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This eBook from the Gutenberg Project consists of approximately 137 pages of information about The Virginia Housewife.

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Beat six eggs, add a pint of flour, two ounces of melted butter, with as much milk as will make a thin batter—­put in pounded loaf sugar to your taste, pour it in the wafer irons, bake them quickly without browning, and roll them while hot.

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Buckwheat cakes.

Put a large spoonful of yeast and a little salt, into a quart of buckwheat meal; make it into a batter with cold water; let it rise well, and bake it on a griddle—­it turns sour very quickly, if it be allowed to stand any time after it has risen.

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Observations on ice creams.

It is the practice with some indolent cooks, to set the freezer containing the cream, in a tub with ice and salt, and put it in the ice house; it will certainly freeze there; but not until the watery particles have subsided, and by the separation destroyed the cream.  A freezer should be twelve or fourteen inches deep, and eight or ten wide.  This facilitates the operation very much, by giving a larger surface for the ice to form, which it always does on the sides of the vessel; a silver spoon with a long handle should be provided for scraping the ice from the sides as soon as formed:  and when the whole is congealed, pack it in moulds (which must be placed with care, lest they should not be upright,) in ice and salt, till sufficiently hard to retain the shape—­they should not be turned out till the moment they are to be served.  The freezing tub must be wide enough to leave a margin of four or five inches all around the freezer, when placed in the middle—­which must be filled up with small lumps of ice mixed with salt—­a larger tub would waste the ice.  The freezer must be kept constantly in motion during the process, and ought to be made of pewter, which is less liable than tin to be worn in holes, and spoil the cream by admitting the salt water.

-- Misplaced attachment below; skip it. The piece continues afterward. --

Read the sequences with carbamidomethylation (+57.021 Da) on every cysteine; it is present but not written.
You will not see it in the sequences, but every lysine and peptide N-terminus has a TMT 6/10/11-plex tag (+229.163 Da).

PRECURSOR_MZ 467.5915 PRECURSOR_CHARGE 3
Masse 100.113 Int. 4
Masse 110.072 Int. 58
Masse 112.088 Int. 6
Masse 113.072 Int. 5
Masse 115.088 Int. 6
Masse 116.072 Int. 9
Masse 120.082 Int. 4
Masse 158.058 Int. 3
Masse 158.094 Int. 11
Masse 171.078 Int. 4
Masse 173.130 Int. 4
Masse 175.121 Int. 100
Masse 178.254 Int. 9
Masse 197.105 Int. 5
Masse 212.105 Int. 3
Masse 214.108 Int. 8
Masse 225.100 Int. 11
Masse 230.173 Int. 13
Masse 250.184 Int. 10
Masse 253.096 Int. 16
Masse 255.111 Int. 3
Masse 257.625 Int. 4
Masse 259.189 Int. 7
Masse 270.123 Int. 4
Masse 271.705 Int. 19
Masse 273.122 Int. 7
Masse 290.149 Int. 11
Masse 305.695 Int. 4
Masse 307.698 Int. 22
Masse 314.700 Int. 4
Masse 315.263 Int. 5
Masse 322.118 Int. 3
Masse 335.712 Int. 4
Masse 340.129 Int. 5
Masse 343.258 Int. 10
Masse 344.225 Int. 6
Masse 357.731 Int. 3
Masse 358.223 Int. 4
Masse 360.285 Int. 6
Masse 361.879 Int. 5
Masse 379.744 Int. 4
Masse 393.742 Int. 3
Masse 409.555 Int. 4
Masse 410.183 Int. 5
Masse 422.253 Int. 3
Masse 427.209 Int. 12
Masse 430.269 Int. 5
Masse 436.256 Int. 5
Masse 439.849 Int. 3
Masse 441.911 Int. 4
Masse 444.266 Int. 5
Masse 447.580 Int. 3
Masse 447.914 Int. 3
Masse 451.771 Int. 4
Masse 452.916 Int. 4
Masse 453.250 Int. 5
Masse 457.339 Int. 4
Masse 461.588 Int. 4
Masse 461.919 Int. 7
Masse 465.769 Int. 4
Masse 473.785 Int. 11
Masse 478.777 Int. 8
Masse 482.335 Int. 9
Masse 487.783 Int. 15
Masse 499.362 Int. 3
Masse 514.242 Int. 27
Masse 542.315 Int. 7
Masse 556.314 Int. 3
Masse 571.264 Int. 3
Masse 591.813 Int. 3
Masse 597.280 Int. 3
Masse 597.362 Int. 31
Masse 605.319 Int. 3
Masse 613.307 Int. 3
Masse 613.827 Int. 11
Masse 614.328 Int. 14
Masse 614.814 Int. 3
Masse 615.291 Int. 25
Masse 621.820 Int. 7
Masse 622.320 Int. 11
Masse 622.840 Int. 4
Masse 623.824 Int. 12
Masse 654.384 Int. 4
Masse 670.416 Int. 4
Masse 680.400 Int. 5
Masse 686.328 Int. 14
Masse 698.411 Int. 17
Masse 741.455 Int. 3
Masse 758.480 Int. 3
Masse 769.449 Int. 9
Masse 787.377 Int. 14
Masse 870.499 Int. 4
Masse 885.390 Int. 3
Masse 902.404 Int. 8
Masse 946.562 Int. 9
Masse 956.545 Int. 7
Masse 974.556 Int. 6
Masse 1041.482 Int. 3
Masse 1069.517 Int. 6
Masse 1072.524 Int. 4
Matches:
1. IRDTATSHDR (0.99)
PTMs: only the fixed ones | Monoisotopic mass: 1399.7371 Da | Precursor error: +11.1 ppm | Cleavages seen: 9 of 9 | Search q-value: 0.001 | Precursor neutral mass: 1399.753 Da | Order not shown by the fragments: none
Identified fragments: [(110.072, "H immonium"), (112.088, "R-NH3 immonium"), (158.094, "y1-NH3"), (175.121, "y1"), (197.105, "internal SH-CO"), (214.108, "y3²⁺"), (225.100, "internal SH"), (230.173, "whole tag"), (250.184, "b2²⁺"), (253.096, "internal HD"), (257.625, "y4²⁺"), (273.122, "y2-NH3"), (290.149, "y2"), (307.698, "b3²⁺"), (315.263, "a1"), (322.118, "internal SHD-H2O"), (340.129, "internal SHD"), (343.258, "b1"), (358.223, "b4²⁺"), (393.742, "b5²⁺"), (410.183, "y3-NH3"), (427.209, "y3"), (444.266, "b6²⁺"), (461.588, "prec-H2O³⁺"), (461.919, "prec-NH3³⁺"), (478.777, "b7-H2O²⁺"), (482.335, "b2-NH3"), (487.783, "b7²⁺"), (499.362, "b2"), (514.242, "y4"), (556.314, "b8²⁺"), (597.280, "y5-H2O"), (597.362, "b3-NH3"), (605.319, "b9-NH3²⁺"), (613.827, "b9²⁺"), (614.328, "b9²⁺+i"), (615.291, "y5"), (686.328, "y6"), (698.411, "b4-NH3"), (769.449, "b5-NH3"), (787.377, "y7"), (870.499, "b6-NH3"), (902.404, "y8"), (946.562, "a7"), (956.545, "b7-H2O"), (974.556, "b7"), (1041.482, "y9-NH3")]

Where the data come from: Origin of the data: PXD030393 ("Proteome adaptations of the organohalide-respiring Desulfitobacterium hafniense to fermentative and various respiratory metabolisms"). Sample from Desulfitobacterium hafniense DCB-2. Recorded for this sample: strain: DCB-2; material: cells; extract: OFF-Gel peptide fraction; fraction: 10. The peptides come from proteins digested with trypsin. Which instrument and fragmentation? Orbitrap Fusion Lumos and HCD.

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Ice creams.

When ice creams are not put into shapes, they should always be served in glasses with handles.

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Vanilla cream.

Boil a Vanilla bean in a quart of rich milk, until it has imparted the flavour sufficiently—­then take it out, and mix with the milk, eight eggs, yelks and whites beaten well; let it boil a little longer; make it very sweet, for much of the sugar is lost in the operation of freezing.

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Raspberry cream.

Make a quart of rich boiled custard—­when cold, pour it on a quart of ripe red raspberries; mash them in it, pass it through a sieve, sweeten, and freeze it.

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